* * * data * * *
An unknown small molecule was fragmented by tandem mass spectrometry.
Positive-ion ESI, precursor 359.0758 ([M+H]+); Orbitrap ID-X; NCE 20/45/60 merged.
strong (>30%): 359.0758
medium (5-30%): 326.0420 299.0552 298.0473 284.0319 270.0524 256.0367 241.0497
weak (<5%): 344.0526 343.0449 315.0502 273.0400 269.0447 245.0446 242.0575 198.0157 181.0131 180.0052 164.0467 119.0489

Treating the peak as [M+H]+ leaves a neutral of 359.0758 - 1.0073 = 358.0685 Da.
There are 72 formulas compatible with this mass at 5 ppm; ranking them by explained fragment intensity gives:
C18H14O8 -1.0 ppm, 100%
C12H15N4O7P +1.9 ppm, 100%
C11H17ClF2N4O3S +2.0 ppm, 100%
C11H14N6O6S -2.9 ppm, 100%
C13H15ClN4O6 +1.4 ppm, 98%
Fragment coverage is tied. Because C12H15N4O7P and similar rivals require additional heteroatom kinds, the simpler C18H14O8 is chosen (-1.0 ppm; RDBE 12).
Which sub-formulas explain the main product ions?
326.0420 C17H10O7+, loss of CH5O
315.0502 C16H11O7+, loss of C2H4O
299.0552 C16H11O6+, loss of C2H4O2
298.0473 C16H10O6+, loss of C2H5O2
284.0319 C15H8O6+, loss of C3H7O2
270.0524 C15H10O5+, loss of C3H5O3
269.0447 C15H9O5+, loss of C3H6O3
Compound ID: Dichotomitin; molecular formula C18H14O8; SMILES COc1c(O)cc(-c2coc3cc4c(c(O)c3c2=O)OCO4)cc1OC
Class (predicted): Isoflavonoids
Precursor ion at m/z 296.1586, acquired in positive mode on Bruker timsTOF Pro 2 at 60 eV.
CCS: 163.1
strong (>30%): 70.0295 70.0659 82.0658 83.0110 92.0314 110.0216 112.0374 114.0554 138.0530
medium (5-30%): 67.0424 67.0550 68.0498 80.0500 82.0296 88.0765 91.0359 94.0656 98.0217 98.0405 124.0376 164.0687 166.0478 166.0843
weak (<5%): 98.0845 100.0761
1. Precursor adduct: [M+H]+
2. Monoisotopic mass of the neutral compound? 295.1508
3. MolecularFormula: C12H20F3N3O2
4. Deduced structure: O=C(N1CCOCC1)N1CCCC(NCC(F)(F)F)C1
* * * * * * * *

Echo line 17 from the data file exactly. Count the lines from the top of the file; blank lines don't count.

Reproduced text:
299.0552 C16H11O6+, loss of C2H4O2